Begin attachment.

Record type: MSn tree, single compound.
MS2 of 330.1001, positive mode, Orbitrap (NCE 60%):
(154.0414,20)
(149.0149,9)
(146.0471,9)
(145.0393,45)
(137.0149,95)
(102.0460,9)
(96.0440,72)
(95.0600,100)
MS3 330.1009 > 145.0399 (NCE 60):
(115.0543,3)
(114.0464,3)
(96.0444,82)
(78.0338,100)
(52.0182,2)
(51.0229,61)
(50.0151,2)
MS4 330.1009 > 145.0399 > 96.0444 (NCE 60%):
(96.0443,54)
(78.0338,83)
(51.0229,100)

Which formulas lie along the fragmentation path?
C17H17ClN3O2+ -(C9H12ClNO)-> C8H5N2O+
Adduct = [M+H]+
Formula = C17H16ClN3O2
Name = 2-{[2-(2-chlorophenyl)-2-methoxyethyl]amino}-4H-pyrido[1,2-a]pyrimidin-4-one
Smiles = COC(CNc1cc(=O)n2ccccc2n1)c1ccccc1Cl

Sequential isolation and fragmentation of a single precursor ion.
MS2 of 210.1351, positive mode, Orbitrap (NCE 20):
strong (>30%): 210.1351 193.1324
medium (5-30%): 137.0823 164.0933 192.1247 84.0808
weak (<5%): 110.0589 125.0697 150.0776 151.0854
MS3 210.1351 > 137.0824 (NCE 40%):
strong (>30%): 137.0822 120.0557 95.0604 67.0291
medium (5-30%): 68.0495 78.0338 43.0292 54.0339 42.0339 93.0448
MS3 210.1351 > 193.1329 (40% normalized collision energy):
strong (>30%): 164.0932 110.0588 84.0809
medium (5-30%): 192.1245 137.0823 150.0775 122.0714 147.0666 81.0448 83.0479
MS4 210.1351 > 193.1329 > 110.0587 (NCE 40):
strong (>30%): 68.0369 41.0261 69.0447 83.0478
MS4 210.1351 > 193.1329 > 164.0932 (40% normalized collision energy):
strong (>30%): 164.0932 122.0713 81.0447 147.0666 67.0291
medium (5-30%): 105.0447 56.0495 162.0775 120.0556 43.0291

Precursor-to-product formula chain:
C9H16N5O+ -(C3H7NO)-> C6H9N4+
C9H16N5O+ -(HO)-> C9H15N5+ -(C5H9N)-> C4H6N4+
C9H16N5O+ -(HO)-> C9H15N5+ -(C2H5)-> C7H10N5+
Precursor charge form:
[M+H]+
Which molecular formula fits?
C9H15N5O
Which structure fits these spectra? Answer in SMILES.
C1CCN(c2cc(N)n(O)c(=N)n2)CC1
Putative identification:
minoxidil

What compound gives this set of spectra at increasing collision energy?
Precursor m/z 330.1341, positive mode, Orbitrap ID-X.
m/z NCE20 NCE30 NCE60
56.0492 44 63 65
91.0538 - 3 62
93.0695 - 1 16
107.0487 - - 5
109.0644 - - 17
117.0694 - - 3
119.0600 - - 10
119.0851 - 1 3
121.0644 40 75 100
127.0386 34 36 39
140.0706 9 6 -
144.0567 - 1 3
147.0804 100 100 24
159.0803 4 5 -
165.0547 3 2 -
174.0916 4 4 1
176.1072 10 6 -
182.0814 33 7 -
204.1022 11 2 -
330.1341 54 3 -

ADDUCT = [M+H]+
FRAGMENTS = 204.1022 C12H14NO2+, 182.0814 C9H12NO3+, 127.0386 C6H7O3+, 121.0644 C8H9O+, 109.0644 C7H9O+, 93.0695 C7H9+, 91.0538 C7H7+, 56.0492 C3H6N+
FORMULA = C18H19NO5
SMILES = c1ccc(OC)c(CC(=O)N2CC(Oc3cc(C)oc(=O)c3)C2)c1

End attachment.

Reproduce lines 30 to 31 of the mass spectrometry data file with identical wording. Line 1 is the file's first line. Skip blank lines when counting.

MS2 of 210.1351, positive mode, Orbitrap (NCE 20):
strong (>30%): 210.1351 193.1324